So there's our "Not a Second Time" fun fact, the one that most Beatles fanatics know, and it's a good one because it features the Beatles laughing at pretentious people-- who doesn't love that? Of course, the bevy of very serious Beatles criticism that has followed over the past many years has proven not only that Mann was exactly right about this being music worth talking about, but also that what the Beatles actually knew about music theory doesn't matter at all. What they did was groundbreaking, and they must have known it aurally, even if they didn't give names to their chord progressions. The kids who bought the records knew it too. Music is funny. You don't need to know a lot about music (in the old-fashioned music theory kind of way) to know when something is right or different or amazing or brand new. You just hear it. Knowing more or less about the mechanics of a piece of music might enhance your experience one way or another-- indeed, Paul McCartney has intentionally not bothered to learn to read music even now because he fears it would make him a less innovative composer-- but listening to this stuff is really all you need to do. And if you want to read what people think of it, either by people who know what they're talking about like Mann or people who are passionately faking it like me, then that's cool too.
Besides, I kind of do wish Aeolian cadences were birds, because that would be more interesting than what they actually are.
Did you hear it? All Mann is talking about, I think, is that the song closes in e minor (which is unusual, considering it started in G major) and makes its way there via something approximating a classic IV-V-i progression, albeit darkened considerably by making all those chords minor, so that it's really iv-v-i. This IS interesting, but "Aeolian" anything has little to do with it-- I feel like the Beatles do this for color and to smooth out the modulation from G, not because they're making any kind of shift into true modal territory, and using a word like that unnecessarily is only going to make people think that music critics are pretentious twits. Then again, Mann is a Times music critic, and I am a fangirl who majored in voice at a small public college before going into the book publishing business, so you can believe whom you like.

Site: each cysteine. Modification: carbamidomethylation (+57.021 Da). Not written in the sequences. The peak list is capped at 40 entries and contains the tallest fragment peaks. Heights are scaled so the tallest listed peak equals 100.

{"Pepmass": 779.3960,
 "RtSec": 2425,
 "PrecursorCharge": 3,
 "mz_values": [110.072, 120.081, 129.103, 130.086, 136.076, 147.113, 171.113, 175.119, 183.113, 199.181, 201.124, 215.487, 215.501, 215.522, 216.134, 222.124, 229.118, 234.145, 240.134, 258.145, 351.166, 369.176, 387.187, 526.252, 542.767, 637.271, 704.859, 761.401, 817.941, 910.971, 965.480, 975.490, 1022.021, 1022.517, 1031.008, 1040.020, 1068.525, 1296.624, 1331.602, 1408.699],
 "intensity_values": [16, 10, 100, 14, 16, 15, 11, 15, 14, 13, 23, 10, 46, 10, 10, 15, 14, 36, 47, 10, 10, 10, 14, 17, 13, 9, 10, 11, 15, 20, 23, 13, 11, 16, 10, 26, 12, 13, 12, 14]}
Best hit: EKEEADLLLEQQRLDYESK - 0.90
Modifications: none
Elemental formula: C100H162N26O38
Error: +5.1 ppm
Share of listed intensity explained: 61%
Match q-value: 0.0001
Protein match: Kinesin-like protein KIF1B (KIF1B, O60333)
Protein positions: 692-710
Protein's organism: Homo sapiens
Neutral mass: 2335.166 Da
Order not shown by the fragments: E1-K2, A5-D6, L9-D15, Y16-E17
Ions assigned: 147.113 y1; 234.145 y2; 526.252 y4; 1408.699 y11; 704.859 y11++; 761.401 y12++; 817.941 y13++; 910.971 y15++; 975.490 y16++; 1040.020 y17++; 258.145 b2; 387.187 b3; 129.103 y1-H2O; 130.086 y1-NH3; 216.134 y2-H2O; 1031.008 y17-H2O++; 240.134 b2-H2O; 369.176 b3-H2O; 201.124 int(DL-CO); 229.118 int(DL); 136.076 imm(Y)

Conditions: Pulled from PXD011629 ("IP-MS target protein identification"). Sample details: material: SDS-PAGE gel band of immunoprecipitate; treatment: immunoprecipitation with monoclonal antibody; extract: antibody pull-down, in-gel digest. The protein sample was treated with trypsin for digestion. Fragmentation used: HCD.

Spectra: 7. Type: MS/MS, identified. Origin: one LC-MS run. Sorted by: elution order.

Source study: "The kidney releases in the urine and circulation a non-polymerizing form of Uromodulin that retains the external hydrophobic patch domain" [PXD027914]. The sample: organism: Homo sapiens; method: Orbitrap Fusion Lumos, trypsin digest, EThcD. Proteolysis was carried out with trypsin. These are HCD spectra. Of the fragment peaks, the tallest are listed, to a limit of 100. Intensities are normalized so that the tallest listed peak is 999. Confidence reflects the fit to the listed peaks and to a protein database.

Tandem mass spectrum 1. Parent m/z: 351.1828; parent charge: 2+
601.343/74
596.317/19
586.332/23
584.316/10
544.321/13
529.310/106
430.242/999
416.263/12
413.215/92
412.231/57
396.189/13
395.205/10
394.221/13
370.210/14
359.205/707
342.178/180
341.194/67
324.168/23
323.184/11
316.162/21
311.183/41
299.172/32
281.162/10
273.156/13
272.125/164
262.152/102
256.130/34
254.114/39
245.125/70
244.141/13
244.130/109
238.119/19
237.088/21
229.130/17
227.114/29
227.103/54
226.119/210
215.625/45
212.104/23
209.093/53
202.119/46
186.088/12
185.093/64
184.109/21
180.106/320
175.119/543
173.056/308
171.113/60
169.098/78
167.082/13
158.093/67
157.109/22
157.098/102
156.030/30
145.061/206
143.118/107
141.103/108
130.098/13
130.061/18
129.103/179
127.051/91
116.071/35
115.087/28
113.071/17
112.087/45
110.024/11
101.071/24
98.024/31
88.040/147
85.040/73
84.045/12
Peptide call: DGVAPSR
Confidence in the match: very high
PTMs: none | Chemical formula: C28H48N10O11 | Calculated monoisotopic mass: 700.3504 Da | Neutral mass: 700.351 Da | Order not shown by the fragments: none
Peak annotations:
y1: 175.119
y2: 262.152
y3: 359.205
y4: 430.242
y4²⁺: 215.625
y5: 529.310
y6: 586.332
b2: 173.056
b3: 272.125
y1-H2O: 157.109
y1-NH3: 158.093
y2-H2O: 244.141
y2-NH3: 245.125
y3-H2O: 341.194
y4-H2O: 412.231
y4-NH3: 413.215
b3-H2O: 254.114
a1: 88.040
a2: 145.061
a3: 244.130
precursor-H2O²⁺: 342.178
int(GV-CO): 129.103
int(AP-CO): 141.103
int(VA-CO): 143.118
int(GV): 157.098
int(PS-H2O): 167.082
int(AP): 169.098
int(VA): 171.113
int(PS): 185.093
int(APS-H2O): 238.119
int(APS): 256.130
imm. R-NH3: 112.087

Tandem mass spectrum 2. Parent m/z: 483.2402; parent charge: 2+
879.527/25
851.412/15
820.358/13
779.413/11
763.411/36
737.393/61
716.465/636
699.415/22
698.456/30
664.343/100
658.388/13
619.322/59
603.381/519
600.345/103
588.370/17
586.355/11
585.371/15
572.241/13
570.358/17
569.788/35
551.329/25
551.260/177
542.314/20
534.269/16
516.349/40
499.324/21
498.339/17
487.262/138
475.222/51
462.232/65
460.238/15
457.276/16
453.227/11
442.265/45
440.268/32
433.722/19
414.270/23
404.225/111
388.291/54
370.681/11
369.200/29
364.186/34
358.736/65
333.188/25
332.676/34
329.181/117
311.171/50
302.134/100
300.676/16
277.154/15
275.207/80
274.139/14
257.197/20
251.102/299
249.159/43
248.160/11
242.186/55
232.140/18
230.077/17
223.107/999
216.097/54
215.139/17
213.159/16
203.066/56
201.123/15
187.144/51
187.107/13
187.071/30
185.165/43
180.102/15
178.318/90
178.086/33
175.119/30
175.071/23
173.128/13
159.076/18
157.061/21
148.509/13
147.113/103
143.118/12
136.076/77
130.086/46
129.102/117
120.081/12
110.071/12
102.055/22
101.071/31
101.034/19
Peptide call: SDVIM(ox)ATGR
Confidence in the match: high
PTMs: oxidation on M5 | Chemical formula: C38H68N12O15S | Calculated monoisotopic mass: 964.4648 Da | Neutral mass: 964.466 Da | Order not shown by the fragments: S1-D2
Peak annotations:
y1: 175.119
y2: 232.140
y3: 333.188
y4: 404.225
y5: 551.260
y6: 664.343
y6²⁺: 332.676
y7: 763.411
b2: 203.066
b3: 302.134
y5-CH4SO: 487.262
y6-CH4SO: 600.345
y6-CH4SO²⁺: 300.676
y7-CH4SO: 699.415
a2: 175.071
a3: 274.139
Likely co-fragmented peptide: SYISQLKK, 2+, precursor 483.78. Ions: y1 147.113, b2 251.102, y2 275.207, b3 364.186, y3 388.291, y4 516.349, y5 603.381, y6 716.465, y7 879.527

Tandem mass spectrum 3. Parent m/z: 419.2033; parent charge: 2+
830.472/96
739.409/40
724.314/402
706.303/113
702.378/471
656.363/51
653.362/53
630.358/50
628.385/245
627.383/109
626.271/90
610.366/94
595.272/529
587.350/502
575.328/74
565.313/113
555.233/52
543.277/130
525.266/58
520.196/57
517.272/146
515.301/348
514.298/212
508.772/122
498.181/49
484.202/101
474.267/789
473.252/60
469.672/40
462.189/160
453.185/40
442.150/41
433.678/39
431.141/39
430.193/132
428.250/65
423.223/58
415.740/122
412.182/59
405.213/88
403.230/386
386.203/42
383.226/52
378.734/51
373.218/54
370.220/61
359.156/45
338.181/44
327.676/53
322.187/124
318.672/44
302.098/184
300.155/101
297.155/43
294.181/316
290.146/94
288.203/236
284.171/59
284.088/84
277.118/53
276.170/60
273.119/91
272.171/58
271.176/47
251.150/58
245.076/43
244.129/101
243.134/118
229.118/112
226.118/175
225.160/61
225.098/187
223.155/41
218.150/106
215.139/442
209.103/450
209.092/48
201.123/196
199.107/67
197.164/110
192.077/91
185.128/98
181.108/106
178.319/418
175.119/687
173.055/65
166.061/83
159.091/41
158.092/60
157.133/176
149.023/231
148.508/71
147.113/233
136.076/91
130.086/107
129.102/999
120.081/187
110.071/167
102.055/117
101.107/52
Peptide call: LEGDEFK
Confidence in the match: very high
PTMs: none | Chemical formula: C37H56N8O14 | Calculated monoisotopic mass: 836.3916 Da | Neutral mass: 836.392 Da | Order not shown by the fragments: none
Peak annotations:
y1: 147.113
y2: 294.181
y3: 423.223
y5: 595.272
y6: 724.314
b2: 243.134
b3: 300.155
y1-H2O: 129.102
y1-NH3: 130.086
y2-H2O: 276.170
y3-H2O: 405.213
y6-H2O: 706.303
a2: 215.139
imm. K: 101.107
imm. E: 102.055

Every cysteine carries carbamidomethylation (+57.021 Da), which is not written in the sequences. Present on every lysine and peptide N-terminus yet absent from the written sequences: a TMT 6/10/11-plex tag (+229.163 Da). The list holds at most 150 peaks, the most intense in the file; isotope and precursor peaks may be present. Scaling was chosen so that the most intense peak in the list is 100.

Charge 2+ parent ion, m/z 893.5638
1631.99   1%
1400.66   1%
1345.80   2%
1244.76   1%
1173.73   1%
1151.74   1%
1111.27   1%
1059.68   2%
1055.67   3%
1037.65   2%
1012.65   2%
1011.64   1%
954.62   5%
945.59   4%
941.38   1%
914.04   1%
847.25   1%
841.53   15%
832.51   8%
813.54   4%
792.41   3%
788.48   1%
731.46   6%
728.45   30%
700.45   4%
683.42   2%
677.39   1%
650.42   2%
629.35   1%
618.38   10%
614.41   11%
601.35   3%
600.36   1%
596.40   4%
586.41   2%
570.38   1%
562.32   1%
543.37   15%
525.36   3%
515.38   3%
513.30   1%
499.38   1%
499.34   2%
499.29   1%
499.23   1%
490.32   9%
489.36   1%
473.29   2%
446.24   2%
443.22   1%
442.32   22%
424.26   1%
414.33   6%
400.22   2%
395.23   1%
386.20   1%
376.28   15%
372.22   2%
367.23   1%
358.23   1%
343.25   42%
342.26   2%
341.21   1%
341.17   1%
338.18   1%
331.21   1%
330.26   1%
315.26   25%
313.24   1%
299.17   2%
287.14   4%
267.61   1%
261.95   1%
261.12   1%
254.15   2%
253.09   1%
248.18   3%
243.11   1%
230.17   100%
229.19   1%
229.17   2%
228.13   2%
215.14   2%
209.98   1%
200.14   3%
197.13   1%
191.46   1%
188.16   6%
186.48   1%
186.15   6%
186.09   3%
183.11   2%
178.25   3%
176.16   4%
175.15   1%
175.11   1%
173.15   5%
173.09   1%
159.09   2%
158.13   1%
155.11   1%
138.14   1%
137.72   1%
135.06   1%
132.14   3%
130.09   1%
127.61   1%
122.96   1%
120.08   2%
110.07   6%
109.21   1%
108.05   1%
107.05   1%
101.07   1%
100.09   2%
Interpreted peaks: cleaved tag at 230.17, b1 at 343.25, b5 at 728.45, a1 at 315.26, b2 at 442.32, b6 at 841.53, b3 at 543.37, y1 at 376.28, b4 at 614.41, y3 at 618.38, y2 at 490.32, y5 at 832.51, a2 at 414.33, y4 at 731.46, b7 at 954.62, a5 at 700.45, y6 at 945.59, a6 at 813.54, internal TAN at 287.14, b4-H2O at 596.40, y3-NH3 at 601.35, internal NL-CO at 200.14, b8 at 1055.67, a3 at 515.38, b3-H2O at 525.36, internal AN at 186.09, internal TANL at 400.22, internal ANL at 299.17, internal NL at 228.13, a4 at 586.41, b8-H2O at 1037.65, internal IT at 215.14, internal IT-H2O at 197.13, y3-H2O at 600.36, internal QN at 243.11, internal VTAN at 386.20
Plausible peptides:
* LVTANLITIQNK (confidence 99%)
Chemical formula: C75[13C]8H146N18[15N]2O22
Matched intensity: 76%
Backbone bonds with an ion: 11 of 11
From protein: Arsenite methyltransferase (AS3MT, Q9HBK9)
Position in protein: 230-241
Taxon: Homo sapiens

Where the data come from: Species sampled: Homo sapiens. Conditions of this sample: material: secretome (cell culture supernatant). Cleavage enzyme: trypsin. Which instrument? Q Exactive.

Frankly, what I find FAR more interesting than the cadence is that, like I say, the song starts in G major and ends pretty unambiguously in e minor. The Beatles love to play around with major and minor contrasts, even early in their career (we actually saw this just yesterday, for instance), but I have a feeling (without actually going back to check) that this total modulation over the course of the song is more unusual. And it kind of works for the lyrics. It's like John is getting more and more sad/angry about the breakup as he sings, and the chords reflect the darkening of his mood. But John's vocal here keeps it from getting too terribly morose-- in fact, I hear a sneer in his voice here that's downright mocking. It's all the minor chords that seem to underlie a darker, brooding feeling, but his manner as he actually sings to the girl in question is cool as can be. Love it.
The piano part here, which provides some pretty resonant bass notes as well as a glowering little solo line, works in tandem with Ringo on drums to give a percussive edginess to "Not a Second Time," which just makes it sounds that much angrier to me. And yet Ringo is also responsible for some lightening up of the mood-- his energized filled at the ends of the choruses are like little flippant grins meant to soften the blow. Don't you think? It's nice stuff from him. That's just one of the elements of "Not a Second Time" that I find rewarding on further listening. I don't know-- Mann said it awkwardly, but this song is one of the hidden album gems from the early years, in my opinion. It's like a small masterpiece of adolescent moodiness. That you can dance to.
Anyway, sorry to get a bit wonky in this post, but William Mann started it.
"Not a Second Time," released in the U.K. side B track 6 of With the Beatles, November 22, 1963; in the U.S. side B track 6 of Meet the Beatles!, January 20, 1964.